Baltimore County Executive Johnny Olszewski Jr. is proposing a spending plan that includes record funds for schools, investments in parks and raises for employees, saying the county is “on stable financial footing” two years into the pandemic.
The Democrat on Thursday also pledged to address the inequities exacerbated by the COVID-19 crisis. He wants to fund a summer food program for kids in need, create an affordable housing fund and ensure modern classrooms for “every child, regardless of ZIP code.”
“Moving forward, we refuse to settle for simply getting back to normal,” he said Thursday in an address to the County Council in Towson. “Now is our time to raise the standard for all of Baltimore County.”
His spending proposal for the fiscal year that begins in July includes a $4.8 billion operating budget and a $352 million capital plan.
The county has also received a $160 million through the federal American Rescue Plan to respond to COVID-19 and to help communities recover from its fallout.
The election-year spending plan contains no tax increases.
Schools were a major focus of Olszewski’s budget address, attended by a crowd that included state lawmakers and the heads of county agencies. He also highlighted plans to spend more than $45 million to improve parks. And he spoke of a variety of construction projects, from a $13 million renovation of the Woodlawn Library to a new Jacksonville Senior Center.
Olszewski touted the county’s “responsible fiscal management” and resilient economy, pointing to its AAA bond ratings.
Still, Councilman Tom Quirk, who chairs the county’s Spending Affordability Committee, urged caution. The county now has an influx of federal pandemic aid, but it faces “significant challenges” in the long term with public works infrastructure, pensions and other retiree benefits, he said.
“It’s an ambitious budget,” Quirk, an Oella Democrat, said in an interview after the county executive’s speech. “If we go all-in on schools, then the question is, at what expense?”
About $2.3 billion of Olszewski’s budget is dedicated to the school system, an increase of $91 million over the current year.
Among new positions proposed for schools are 33 school counselors, 11 social workers and dozens of positions for special education and English-learner programs.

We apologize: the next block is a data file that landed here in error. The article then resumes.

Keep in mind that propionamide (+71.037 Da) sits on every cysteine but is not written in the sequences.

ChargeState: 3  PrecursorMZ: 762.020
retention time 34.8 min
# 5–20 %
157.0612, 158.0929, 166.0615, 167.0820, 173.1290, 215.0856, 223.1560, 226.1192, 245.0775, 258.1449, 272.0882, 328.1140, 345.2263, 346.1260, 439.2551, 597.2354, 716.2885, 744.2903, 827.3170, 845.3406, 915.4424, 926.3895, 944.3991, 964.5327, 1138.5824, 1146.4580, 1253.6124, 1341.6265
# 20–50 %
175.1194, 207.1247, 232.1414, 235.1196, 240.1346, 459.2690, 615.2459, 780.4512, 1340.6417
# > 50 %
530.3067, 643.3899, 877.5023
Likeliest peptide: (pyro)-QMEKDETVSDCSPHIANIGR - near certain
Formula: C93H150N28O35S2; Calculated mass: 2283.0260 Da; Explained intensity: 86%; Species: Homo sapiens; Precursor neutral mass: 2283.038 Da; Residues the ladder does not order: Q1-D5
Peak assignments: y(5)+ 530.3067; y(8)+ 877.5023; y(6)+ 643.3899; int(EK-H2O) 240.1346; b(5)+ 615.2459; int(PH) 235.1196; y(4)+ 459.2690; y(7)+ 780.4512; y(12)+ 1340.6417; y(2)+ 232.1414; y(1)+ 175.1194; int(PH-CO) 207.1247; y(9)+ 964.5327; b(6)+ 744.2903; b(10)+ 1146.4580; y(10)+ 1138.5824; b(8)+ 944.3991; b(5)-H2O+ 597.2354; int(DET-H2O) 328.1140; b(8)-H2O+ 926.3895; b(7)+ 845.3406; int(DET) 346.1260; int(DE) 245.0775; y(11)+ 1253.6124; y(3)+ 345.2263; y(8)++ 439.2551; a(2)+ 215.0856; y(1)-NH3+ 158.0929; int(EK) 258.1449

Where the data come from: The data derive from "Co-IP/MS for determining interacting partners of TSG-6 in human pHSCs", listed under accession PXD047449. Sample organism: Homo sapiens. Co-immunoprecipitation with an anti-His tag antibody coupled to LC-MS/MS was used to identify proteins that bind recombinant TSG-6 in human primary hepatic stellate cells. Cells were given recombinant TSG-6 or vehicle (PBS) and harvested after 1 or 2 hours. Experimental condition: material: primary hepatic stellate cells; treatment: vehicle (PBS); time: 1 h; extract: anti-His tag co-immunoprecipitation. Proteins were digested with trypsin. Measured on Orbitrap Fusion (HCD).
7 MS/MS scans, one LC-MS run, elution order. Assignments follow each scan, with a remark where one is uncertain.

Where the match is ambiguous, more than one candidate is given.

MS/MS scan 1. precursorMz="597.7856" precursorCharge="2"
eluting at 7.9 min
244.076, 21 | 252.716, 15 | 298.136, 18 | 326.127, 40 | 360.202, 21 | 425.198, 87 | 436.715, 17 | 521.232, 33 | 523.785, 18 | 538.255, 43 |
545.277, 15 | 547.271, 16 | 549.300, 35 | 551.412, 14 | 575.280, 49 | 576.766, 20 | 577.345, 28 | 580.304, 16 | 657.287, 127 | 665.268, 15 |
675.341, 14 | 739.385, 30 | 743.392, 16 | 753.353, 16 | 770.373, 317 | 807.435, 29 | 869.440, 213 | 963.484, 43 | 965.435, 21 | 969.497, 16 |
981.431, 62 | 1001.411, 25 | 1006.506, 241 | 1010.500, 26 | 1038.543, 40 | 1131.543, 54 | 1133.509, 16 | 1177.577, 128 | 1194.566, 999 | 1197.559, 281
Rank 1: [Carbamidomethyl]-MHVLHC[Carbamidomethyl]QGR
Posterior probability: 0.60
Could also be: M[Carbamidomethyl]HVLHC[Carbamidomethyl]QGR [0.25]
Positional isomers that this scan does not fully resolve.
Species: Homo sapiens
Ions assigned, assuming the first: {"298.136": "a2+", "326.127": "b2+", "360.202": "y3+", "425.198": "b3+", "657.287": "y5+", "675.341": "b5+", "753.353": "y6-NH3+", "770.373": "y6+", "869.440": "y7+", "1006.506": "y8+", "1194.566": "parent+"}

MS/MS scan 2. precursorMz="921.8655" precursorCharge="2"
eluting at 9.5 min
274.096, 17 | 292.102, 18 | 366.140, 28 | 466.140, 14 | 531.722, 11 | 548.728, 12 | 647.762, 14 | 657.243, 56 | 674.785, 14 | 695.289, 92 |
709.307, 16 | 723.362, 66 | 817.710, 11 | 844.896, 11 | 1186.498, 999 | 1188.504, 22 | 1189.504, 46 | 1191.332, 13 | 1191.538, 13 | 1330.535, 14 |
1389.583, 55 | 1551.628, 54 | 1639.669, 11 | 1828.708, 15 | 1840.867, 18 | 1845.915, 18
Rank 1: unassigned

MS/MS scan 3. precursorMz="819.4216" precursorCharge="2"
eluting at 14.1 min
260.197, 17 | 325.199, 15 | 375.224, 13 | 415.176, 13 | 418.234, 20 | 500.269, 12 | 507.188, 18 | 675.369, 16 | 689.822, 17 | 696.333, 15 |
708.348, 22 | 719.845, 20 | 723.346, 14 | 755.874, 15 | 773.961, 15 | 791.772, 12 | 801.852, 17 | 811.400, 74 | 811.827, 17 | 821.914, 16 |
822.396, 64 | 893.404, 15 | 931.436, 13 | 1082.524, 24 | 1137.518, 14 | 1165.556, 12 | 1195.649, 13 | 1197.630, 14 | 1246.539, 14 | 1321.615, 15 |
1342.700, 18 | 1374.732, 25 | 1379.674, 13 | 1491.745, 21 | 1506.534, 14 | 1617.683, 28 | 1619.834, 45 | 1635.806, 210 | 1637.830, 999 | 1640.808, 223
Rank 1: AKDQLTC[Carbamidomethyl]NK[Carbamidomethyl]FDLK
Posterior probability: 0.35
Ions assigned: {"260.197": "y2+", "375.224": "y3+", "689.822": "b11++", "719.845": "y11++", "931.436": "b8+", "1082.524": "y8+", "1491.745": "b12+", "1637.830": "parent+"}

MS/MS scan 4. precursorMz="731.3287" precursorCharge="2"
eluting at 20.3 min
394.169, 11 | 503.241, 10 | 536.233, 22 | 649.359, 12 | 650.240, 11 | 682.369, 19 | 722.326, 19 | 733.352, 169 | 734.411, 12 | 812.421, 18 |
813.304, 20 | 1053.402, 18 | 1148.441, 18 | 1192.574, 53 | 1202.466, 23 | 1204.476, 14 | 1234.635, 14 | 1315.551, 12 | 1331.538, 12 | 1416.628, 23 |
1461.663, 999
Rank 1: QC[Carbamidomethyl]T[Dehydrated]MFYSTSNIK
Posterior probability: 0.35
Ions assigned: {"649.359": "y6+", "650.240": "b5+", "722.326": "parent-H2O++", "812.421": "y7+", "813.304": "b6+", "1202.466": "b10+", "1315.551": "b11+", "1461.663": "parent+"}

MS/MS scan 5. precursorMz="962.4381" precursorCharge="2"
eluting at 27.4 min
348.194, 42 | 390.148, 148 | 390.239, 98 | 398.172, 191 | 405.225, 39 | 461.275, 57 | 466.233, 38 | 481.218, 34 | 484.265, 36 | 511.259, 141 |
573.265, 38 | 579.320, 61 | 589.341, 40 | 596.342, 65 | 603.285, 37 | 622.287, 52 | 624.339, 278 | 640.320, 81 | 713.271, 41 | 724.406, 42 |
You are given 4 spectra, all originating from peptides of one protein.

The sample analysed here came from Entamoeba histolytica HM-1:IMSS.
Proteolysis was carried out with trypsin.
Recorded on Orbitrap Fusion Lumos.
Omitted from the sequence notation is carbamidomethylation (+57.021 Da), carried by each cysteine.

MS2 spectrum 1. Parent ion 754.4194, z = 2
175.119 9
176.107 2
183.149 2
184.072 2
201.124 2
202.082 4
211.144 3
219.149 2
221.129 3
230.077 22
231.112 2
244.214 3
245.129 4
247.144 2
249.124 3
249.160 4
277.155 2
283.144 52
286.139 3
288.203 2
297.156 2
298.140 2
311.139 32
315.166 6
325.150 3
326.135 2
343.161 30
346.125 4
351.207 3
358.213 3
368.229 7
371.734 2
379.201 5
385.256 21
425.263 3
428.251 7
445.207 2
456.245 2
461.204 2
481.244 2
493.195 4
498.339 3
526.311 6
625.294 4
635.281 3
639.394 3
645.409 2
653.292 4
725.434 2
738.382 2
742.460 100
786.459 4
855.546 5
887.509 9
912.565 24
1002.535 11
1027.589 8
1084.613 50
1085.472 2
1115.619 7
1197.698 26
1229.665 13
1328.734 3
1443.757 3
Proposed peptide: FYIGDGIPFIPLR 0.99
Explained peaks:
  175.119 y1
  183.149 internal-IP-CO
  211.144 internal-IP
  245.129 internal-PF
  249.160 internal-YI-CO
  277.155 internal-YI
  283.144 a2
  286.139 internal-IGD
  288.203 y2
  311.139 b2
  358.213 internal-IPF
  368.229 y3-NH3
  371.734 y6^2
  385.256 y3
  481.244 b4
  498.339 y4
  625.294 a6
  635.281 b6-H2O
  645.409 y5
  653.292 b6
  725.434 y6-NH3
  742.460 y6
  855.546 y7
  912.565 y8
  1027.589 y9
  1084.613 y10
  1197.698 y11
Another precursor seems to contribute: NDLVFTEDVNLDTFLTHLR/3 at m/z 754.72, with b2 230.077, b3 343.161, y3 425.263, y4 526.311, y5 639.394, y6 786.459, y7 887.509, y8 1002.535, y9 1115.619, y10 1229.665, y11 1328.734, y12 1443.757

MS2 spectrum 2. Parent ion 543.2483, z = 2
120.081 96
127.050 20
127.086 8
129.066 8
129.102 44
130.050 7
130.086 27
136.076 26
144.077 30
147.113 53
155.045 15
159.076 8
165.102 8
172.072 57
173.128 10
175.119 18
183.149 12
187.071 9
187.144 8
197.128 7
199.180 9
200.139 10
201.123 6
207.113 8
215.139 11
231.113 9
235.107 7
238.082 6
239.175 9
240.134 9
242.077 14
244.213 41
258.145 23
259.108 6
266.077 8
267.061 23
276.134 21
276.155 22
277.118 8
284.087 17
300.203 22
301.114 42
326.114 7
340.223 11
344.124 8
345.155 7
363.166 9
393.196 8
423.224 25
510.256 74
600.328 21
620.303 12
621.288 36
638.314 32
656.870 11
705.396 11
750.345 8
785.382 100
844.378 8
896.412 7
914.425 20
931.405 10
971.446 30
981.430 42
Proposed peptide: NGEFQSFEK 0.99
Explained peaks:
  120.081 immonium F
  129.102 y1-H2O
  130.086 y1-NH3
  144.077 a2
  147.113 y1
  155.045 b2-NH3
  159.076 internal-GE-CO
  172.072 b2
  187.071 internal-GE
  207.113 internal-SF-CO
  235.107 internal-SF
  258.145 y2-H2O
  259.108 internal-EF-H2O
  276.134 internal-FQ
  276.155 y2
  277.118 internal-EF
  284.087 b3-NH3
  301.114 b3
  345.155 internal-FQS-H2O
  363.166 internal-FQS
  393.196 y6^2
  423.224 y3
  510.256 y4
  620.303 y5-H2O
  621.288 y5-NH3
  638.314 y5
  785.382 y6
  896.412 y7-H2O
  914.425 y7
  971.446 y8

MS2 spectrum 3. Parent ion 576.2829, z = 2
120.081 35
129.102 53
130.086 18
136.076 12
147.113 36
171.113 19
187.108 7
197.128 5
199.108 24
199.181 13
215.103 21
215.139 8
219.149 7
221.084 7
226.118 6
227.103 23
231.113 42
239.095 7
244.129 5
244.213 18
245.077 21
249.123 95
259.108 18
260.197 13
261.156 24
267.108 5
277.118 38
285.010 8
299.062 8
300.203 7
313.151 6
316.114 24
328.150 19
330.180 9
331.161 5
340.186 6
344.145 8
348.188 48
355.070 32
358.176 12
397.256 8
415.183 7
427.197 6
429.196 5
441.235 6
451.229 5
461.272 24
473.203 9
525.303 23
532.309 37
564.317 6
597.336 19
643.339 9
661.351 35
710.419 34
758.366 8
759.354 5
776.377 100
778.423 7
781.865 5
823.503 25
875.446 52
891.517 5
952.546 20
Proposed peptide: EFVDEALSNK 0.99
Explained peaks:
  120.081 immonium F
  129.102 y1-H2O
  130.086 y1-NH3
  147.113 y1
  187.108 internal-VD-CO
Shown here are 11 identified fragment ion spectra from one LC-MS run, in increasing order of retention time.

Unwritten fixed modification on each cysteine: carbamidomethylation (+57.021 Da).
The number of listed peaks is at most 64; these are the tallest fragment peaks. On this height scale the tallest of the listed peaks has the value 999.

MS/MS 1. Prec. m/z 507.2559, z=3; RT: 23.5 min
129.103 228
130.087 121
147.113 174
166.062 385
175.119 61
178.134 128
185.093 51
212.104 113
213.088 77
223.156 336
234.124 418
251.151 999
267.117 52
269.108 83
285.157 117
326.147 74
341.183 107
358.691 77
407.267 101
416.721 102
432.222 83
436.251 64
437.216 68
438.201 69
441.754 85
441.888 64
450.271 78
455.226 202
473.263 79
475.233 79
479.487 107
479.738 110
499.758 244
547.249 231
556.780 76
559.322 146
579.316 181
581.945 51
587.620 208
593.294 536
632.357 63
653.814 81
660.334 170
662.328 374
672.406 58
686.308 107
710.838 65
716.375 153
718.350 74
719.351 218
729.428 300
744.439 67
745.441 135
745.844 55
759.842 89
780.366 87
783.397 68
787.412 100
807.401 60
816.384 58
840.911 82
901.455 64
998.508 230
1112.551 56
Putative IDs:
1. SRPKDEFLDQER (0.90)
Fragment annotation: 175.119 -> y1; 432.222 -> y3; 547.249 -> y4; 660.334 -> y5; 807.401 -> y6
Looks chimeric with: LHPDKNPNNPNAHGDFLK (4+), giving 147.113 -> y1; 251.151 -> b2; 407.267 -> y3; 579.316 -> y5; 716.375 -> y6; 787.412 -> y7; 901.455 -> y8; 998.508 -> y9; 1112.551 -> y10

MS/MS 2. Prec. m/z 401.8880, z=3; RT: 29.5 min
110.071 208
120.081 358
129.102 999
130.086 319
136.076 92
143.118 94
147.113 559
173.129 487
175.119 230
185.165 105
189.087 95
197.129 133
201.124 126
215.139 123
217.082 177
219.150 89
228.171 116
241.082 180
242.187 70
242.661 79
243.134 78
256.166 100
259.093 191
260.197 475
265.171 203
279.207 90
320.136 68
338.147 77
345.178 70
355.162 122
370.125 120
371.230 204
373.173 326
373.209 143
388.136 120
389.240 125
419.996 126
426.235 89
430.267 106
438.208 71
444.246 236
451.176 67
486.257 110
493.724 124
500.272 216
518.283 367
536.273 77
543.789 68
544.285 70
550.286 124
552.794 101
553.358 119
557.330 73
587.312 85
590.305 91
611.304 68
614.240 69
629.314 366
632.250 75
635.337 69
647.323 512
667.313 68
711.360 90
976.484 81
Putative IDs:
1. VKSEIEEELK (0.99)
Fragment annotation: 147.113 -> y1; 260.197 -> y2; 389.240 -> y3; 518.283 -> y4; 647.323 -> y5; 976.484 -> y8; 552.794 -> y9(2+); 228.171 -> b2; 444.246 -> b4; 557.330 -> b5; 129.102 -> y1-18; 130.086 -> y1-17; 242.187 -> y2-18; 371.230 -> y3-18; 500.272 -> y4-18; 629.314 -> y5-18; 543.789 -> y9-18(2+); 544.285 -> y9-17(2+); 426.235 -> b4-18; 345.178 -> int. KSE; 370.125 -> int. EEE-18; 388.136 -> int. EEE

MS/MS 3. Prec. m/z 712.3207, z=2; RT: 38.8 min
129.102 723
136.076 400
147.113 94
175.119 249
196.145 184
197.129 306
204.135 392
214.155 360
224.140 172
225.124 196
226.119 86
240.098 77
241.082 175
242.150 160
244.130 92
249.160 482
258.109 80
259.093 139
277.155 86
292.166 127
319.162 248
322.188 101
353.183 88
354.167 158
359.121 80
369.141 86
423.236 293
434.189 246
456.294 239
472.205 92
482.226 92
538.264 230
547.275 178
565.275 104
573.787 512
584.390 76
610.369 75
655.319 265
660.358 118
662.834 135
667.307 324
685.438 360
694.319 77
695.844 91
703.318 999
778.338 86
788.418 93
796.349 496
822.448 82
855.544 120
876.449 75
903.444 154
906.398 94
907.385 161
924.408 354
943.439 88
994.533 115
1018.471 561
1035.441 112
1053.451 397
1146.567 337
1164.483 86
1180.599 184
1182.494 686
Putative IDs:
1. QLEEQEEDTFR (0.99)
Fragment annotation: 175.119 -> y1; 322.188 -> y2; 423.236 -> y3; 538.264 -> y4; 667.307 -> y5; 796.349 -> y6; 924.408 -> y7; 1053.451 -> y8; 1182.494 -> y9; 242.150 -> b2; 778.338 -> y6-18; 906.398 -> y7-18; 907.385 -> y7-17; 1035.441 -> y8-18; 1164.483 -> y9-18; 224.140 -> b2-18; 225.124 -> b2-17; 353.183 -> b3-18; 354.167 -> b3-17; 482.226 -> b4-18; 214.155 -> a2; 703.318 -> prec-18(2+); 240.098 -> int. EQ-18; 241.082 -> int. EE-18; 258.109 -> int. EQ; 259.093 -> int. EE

The school construction plan includes building a new Scotts Branch Elementary School in Windsor Mill and funding the design phase for new Dulaney and Towson high schools. The budget calls for spending on an addition at Dundalk High and money to address capacity problems at Sparrows Point and Patapsco high schools.
Olszewski also spotlighted plans for the police department, where he wants to add positions including a wellness director, eight new data scientists and four new school resource officers. He’s allocated money to continue hiring bonuses for the agency, plus a take-home police car pilot program that officials could highlight as a perk as they work to recruit and retain officers.
Raises are in store across county government and schools.
In the school system, teachers will on average see a 6.5% increase in pay, Olszewski said. The boost for paraeducators would be about 7%.
Raises of $2 per hour for bus drivers and attendants, previously announced as the county struggled to fill those positions, will be permanent.
In county government, workers on average will earn 4.5% more next year, Olszewski said.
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He also outlined plans for making county government easier to navigate. For instance, he wants to form a Public Information Act team to improve the county’s handling of requests made under open records laws.
He has set aside money for three new employees in the inspector general’s office, which would double the number of staff there. The agency works to find fraud, abuse and wasteful spending in county government. Olszewski has faced criticism for attempting to limit the inspector general’s powers. He said Thursday he’s “fully committed” to the office’s success.
A public hearing on the budget is scheduled for April 26. The County Council will meet with agency heads next month before voting on the spending plan May 26.
Under county charter, the council members cannot add to the executive’s budget; they can only cut.
Olszewski faced an $81 million budget deficit when he took office in 2018. He raised income taxes the next year, marking the county’s first tax hike in three decades.
The seven-member council’s three Republicans have “consistently pushed for a property tax cut, but the votes aren’t there,” said Councilman David Marks, a Perry Hall Republican.
“We will be working with the auditors to see if there are any inefficiencies that can be identified. But I suspect that a budget that’s very focused on capital projects will get a lot of support from the council,” Marks said.